In the old days, in the old country, young Armenian girls wore their hair in two long braids until their wedding day-the most important day of their lives.
Afterward, so the tradition goes, the women hid their hair under scarves, because only their husbands should see it.
Hair was the hallmark of feminine beauty. The longer and thicker her tresses, the more desirable a woman was to a potential husband-for everyone knew that long hair meant she was virtuous and good.
When a girl was immoral, or bad, her mother punished her by cutting off her hair. As a result, the whole village knew of her shame and she was no longer considered a desirable bride.
Last weekend, in traditional Armenian bridal attire-dominated by the color red-Susan Ounjian, with two braided hair pieces draped over her shoulders and falling to her knees, danced her way through the array of modern-day white wedding gowns showcased at a Glendale hotel in what was billed as the first Armenian Bridal Show on the West Coast.
The event was organized by two friends who had in mind the white weddings of modern American women, but with a special Armenian touch.
Maryna Danielian of Glendale and Luna Merzian of Burbank viewed the hundreds of prospective brides, their fiances and families flowing through the Red Lion Inn on Sunday and decided it was good; they would make a career out of organizing bridal shows.
Hundreds of people window-shopped the goods and services on display: tuxedos, bridal gowns, attendants’ costumes, photography, catering and decorating ideas.
“Her wedding is the biggest day of (an Armenian woman’s) life,” Danielian, 23, explained. “I would not dream of leaving my house until the music band got me from the house and took me to the church. I get goose bumps just thinking about it. The music is so distinct. You hear it and you know there’s a wedding going on.”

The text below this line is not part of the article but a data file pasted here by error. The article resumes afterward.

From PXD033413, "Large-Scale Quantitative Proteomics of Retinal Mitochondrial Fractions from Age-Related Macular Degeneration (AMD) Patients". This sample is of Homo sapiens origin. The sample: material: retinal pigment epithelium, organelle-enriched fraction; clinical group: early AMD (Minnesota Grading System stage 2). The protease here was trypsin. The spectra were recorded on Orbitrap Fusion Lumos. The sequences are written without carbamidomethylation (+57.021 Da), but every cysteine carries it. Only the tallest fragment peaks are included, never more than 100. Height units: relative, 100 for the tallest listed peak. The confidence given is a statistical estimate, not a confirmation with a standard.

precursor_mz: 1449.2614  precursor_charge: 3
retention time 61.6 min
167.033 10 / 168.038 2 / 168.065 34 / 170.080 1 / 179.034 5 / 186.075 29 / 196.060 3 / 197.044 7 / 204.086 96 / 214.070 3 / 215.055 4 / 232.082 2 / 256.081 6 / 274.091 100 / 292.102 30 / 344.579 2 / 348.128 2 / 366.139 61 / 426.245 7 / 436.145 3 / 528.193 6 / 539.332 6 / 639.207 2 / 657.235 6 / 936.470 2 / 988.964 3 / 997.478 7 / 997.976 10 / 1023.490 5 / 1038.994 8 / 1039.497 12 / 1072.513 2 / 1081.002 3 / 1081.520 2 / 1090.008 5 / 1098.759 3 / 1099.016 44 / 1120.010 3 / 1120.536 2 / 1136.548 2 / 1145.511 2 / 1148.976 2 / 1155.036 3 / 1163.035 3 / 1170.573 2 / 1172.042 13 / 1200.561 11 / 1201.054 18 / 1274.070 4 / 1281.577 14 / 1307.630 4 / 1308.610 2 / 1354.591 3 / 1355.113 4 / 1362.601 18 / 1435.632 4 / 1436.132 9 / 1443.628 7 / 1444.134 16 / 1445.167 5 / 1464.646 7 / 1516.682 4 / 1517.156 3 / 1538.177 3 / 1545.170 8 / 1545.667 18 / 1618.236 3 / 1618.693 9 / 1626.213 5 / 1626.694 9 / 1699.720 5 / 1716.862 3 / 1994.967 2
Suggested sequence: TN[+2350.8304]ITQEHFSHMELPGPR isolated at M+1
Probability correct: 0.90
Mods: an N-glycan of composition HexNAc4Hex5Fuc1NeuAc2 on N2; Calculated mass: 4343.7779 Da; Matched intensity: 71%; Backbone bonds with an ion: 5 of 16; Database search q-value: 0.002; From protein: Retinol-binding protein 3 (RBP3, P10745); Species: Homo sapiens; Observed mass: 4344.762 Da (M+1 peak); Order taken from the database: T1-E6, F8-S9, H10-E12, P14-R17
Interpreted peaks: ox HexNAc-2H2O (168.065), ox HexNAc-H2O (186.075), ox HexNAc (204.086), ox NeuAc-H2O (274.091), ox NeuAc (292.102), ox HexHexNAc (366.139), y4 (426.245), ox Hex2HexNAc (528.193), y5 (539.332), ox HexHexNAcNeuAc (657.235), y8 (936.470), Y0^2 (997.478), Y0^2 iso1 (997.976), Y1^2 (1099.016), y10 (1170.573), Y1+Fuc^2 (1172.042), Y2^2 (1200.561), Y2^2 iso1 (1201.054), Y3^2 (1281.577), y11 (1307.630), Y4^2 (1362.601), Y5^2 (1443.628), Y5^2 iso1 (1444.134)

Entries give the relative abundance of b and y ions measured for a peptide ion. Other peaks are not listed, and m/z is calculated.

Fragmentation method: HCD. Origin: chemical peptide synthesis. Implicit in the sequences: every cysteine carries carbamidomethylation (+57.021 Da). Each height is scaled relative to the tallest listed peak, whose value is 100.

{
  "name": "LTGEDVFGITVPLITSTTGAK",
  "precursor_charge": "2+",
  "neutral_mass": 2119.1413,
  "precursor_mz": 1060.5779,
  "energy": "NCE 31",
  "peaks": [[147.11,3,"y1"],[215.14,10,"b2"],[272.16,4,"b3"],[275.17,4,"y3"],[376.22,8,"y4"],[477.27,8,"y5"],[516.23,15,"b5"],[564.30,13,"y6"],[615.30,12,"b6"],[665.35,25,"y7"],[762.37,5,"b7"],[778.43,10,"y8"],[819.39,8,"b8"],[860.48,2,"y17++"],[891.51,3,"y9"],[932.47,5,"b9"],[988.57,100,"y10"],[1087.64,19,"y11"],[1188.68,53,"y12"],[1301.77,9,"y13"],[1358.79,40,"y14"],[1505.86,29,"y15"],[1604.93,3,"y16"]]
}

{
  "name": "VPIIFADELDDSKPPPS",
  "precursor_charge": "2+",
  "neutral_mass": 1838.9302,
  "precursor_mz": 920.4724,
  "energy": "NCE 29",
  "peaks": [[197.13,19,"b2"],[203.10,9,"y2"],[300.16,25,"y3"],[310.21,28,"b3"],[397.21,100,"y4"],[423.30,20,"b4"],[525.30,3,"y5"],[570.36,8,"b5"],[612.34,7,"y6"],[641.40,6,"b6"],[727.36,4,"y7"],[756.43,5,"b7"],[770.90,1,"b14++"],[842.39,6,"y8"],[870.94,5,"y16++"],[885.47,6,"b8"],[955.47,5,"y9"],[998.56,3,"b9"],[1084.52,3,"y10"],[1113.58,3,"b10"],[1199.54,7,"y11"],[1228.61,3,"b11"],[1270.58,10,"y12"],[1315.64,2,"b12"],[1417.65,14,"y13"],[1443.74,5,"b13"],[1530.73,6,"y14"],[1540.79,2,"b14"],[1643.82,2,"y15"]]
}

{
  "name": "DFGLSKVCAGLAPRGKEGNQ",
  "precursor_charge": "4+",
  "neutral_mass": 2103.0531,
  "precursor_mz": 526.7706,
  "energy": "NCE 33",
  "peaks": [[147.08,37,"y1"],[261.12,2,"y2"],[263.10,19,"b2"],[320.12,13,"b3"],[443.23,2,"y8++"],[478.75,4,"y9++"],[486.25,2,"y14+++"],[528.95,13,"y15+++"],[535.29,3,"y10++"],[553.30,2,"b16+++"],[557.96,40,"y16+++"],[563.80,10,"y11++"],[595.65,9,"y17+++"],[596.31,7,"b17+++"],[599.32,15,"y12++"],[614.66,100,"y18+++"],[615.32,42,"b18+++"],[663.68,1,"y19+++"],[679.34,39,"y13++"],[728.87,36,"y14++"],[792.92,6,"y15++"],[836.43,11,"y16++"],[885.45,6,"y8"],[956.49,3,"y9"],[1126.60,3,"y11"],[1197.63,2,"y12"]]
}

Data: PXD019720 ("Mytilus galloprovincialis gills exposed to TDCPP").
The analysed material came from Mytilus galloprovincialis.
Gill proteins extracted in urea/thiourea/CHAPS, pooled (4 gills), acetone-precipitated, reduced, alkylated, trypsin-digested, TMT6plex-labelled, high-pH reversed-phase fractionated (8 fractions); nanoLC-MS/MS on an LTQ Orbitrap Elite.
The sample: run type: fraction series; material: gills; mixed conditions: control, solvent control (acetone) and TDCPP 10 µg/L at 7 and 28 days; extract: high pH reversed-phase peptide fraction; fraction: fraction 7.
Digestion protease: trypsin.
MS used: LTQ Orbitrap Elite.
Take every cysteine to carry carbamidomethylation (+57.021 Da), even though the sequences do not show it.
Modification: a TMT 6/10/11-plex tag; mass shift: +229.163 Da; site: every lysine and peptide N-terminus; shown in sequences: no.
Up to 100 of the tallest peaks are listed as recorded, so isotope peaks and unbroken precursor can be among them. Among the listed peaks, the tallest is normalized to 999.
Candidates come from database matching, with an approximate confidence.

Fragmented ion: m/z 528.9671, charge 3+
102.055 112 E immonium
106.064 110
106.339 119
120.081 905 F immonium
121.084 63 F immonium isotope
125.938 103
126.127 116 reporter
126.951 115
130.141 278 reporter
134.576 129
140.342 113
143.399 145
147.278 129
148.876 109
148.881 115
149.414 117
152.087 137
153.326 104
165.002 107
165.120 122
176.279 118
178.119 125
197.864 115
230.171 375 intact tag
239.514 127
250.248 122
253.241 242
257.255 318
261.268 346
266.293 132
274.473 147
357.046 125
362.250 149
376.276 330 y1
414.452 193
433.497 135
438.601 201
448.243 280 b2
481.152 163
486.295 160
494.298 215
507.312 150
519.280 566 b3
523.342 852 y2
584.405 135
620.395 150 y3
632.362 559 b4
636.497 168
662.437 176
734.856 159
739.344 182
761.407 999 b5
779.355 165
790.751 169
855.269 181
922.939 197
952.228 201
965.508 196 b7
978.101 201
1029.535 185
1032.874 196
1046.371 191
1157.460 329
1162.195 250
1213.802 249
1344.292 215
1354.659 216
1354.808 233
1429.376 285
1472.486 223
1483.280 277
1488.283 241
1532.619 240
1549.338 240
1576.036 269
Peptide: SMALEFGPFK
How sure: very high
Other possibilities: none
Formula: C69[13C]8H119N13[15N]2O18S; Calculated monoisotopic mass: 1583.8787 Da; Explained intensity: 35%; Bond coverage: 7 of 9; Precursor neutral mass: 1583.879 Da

Though the gowns featured Sunday were the non-traditional white dresses, their vendors were of Armenian descent-merchants who understand a wedding’s profound significance and its place in the intricacies of the Armenian social fabric, Danielian said.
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The show was not just about sales, Danielian said. It was, literally, about speaking the same language; about getting the right chicken kebab, the right Armenian wedding music, the right symbolic favors and the right photographs of the right family members and other guests.
The wealthier Armenian parents do not think twice about spending $30,000 to $50,000 for a daughter’s wedding, Danielian said. And she said she expects her own future wedding, with the right Armenian man, to cost that much.
“The family is very, very important in the Armenian
community,” said Merzian, 24, who was identically dressed in a white vest and slacks as Danielian, her friend and business partner.
Merzian said she expects to marry her boyfriend, an Armenian, within the next year.
“Some families will force you to, but I want to marry an Armenian, because you come from the same background and you understand each other,” she said. “I went to a private Armenian school in Hollywood and I plan to send my children to private Armenian schools.”
Fierce loyalty to their culture is in an Armenian’s blood, said Ounjian, 43, who left her home, job and family in Virginia 13 years ago for California in search of that right Armenian man to marry.
The Burbank resident, who today makes her living by dancing at countless local Armenian parties and gatherings, said she knew there was a better chance of finding that man in the Los Angeles area which, with an Armenian population of about 300,000, is the largest such community outside the republic, itself. Armenians constitute about 40,000 of Glendale’s 195,000 population. The city’s mayor, Larry Zarian, is of Armenian descent.
Once she arrived, Ounjian was told she should hear the great Armenian music of Johnny Bilezekjian who plays the oud, a guitar-like instrument. She heard that music and wound up marrying the oud player’s cousin, Michael Ounjian, with whom she has two sons.
Armenians, Ounjian said proudly, have a symbol-the wheel of eternity.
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“We have no beginning; we have no end. We’ll always be turning,” the dancer said, pointing to just such a wheel on her necklace.